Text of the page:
We took away your past, present and future’

Justice Murray Sinclair, chair of the Truth and Reconciliation Commission of Canada. Photo: Marites N. Sison
Justice Murray Sinclair, chair of the Truth and Reconciliation Commission of Canada. Photo: Marites N. Sison
Published March 4, 2011

Advocates, archivists and abuse survivors convened in Vancouver this week to examine the challenges of documenting and preserving the stories of abuse victims in countries around the world. Called “Sharing the Truth,” the conference was organized by Canada’s Truth and Reconciliation Commission (TRC). Part of the mission of theTRC is to gather the experiences of survivors of Canada’s notorious residential schools and to help establish a lasting centre where these stories will be preserved and made accessible to all.

The object is to prevent society’s collective amnesia, which, after settlements have been made, tends to relegate the sufferings of abused groups to the sidelines of public consciousness.  “We need to make this a permanent legacy,” said Justice Murray Sinclair, a TRC commissioner who  gave the opening overview. The TRC was established in 2009 after an out-of-court settlement on the residential schools and will finish its work by 2014. “This will be an accessible vehicle for the experience of our ancestors,” said Justice Sinclair.

More than a dozen expert speakers outlined human rights abuses in countries such as Serbia, Rwanda, Chad, Francoist Spain, Guatemala, Mexico and El Salvador. Dr. Doudou Diene, a Senagalese advocate for human rights and a former UN special rapporteur, told attendees that memorializing abused groups for the purposes of truth and reconciliation is not enough. “While memory is a dimension of justice, we must record the truth in the ethical context,” he told delegates. “We need to examine the human values that were the basis of these abusive practices.” This important question of the ethical context of atrocities is the link between the past and future and the way to prevent recurrence—and a way to move from passive knowledge to societal transformation, said Dr. Diene.

He reminded delegates that the removal of children from their families by so-called more civilized countries in the interests of giving them a better life is still very much alive, although the last residential school in Canada closed in Saskatchewan 15 years ago. He cited the illegal removal of 100 children from Chad to France by the French organization Les Enfants de Zoe.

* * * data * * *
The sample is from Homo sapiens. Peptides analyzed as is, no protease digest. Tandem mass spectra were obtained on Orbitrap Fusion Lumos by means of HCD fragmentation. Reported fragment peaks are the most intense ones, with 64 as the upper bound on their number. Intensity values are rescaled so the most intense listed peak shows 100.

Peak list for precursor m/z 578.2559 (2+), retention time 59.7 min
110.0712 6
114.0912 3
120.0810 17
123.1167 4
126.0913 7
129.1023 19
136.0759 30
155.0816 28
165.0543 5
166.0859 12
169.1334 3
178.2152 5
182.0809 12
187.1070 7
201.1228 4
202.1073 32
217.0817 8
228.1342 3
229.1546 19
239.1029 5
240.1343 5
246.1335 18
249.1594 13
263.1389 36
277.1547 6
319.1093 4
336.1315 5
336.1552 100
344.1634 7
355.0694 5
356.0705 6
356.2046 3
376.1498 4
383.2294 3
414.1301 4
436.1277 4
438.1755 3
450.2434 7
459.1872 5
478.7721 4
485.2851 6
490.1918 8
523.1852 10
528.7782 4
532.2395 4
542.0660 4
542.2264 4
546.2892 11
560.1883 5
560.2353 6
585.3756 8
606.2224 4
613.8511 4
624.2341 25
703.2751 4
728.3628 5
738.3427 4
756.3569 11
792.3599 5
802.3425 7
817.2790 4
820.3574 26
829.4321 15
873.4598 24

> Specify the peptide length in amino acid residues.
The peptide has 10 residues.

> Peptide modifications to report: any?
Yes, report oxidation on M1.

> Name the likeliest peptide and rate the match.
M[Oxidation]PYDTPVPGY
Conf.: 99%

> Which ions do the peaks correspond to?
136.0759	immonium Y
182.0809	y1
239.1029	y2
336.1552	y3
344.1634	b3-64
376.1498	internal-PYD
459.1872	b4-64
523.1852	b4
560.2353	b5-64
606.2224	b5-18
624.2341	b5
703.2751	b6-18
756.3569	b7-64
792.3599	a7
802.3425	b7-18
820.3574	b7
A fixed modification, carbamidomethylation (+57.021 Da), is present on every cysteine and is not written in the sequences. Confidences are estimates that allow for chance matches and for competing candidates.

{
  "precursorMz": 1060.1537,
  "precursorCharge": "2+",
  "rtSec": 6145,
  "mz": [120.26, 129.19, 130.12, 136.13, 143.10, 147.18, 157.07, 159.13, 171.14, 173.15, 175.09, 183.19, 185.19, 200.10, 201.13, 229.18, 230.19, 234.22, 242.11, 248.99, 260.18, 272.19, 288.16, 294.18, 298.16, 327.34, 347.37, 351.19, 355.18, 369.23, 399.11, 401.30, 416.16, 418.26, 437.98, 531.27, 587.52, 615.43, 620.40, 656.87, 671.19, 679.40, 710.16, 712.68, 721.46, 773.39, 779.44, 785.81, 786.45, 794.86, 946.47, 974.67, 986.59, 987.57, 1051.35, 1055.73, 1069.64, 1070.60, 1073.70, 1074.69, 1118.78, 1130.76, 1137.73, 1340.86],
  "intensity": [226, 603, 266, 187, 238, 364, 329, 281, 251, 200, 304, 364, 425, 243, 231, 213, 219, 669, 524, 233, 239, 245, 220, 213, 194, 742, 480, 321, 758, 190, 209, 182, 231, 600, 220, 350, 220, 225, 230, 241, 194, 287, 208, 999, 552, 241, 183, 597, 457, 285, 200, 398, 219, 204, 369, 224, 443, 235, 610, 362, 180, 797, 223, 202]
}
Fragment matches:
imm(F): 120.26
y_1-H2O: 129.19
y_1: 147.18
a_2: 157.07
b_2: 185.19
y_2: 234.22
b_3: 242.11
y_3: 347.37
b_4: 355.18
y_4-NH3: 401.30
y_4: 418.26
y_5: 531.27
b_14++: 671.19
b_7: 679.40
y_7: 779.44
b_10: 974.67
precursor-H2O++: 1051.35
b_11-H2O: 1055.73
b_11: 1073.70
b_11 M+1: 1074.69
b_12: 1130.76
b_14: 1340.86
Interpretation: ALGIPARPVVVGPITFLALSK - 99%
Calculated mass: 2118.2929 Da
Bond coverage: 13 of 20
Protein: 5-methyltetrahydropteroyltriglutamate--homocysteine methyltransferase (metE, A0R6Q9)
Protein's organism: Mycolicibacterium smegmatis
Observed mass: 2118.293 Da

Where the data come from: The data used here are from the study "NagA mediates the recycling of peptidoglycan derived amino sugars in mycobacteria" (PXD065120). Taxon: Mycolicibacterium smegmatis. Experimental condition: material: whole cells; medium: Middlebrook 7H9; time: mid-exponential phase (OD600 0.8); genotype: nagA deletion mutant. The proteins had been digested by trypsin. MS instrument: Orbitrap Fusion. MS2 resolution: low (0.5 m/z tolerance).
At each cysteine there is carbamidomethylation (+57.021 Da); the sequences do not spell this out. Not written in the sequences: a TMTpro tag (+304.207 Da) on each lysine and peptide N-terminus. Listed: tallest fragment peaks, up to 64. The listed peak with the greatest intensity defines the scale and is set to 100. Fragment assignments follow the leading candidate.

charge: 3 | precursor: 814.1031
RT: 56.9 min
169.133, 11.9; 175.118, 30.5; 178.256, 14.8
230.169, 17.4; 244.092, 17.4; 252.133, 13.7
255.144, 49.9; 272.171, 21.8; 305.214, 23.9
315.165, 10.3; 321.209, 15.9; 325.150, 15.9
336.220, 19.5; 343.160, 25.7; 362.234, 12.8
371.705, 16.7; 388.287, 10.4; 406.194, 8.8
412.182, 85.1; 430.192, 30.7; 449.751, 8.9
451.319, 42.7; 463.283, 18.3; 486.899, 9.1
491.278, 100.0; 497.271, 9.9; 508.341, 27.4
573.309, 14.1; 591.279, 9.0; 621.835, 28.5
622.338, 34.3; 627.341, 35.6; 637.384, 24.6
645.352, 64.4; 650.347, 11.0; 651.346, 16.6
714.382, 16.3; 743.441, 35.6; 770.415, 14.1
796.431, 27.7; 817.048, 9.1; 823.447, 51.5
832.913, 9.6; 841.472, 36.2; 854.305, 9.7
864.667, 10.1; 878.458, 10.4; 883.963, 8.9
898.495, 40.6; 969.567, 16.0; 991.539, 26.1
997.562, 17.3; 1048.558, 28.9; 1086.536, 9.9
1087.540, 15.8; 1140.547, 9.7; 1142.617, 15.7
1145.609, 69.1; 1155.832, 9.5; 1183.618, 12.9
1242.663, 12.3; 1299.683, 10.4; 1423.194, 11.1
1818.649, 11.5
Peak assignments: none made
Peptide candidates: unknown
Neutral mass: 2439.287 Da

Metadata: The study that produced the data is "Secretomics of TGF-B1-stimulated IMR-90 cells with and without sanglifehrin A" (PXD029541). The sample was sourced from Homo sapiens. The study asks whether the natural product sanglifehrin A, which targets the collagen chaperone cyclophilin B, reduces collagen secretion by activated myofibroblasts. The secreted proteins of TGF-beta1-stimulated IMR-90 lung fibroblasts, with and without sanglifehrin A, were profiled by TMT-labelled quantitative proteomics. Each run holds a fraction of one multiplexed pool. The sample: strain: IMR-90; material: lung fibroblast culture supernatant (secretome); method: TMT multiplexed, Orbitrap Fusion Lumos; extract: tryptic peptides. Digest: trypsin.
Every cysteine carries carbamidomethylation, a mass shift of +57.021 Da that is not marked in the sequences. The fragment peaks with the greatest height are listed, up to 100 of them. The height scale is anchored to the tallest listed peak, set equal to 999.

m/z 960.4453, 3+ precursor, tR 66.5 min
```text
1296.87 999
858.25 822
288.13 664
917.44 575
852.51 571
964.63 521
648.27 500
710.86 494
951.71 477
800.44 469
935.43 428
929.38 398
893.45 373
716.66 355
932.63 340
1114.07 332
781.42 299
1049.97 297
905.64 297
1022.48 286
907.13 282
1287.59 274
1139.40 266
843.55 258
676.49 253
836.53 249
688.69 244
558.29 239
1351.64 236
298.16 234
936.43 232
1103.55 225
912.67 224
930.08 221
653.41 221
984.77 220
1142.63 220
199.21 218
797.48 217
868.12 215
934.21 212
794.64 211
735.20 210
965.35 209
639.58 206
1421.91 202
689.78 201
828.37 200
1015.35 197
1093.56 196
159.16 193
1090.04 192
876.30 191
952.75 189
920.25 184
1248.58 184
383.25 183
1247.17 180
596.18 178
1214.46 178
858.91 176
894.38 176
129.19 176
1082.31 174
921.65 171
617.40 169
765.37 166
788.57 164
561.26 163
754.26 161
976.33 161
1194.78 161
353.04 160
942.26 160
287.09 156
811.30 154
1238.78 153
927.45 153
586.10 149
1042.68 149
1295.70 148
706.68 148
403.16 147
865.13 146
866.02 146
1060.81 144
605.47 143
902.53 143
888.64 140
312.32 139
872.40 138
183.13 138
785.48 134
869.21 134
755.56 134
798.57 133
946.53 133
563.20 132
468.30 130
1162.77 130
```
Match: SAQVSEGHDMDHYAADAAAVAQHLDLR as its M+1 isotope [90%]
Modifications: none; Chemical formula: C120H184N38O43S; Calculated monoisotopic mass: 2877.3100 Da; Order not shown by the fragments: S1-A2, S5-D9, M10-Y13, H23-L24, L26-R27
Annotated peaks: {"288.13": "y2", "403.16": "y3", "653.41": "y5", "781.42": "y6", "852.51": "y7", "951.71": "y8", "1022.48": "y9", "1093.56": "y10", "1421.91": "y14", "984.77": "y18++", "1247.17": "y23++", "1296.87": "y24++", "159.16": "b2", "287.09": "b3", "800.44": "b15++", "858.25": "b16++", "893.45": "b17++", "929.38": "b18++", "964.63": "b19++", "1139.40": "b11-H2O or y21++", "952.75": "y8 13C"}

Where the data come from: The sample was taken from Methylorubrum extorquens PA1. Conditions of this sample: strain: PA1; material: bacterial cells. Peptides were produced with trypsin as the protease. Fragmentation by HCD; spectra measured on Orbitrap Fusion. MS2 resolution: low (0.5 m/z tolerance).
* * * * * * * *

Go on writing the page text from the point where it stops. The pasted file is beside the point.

Freddy Mutanguha, director of Aegis, a Rwandan NGO that campaigns to prevent genocide worldwide, described the creation of the Kigali Genocide Memorial, while Catherine Kennedy, director of the South African History Archive, outlined her group’s often thwarted attempts to trace and open up the archive of the South African Truth Commission. Marijana Toma, coordinator of a group seeking to establish the facts on war crimes committed in the former Yugoslavia, spoke about documenting atrocities and bringing those responsible to justice in Serbia, Croatia, Bosnia and Kosovo.

Several First Nations delegates also shared their experiences. One man accused experts of “making an industry out of his suffering.” He also lamented the fact that no one in Canadian churches and government will be punished under the law for their involvement in the residential schools. “No one will be held accountable for what I suffered–the sexual, mental and physical abuse,” he said.  Another survivor noted that any permanent repository of experience must remain in the hands of indigenous people. “We have to retain ownership of our ancestors’ experiences,” she said.

Briton Stephen Smith, executive director of the Shoah Foundation in Los Angeles and a leading Holocaust educator, apologized for the U.K.’s complicity in Canada’s residential schools and for the colonialist mindset captured by the American Richard Pratt’s comment made in 1892: “Kill the Indian, save the man.” He stressed the need for accountability. “We must challenge and change our conscience,” he said. “We took away your past, present and future and we need to be accountable for what we did in the past.”


  • Diana Swift

    Diana Swift is an award-winning writer and editor with 30 years’ experience in newspaper and magazine editing and production. In January 2011, she joined the Anglican Journal as a contributing editor.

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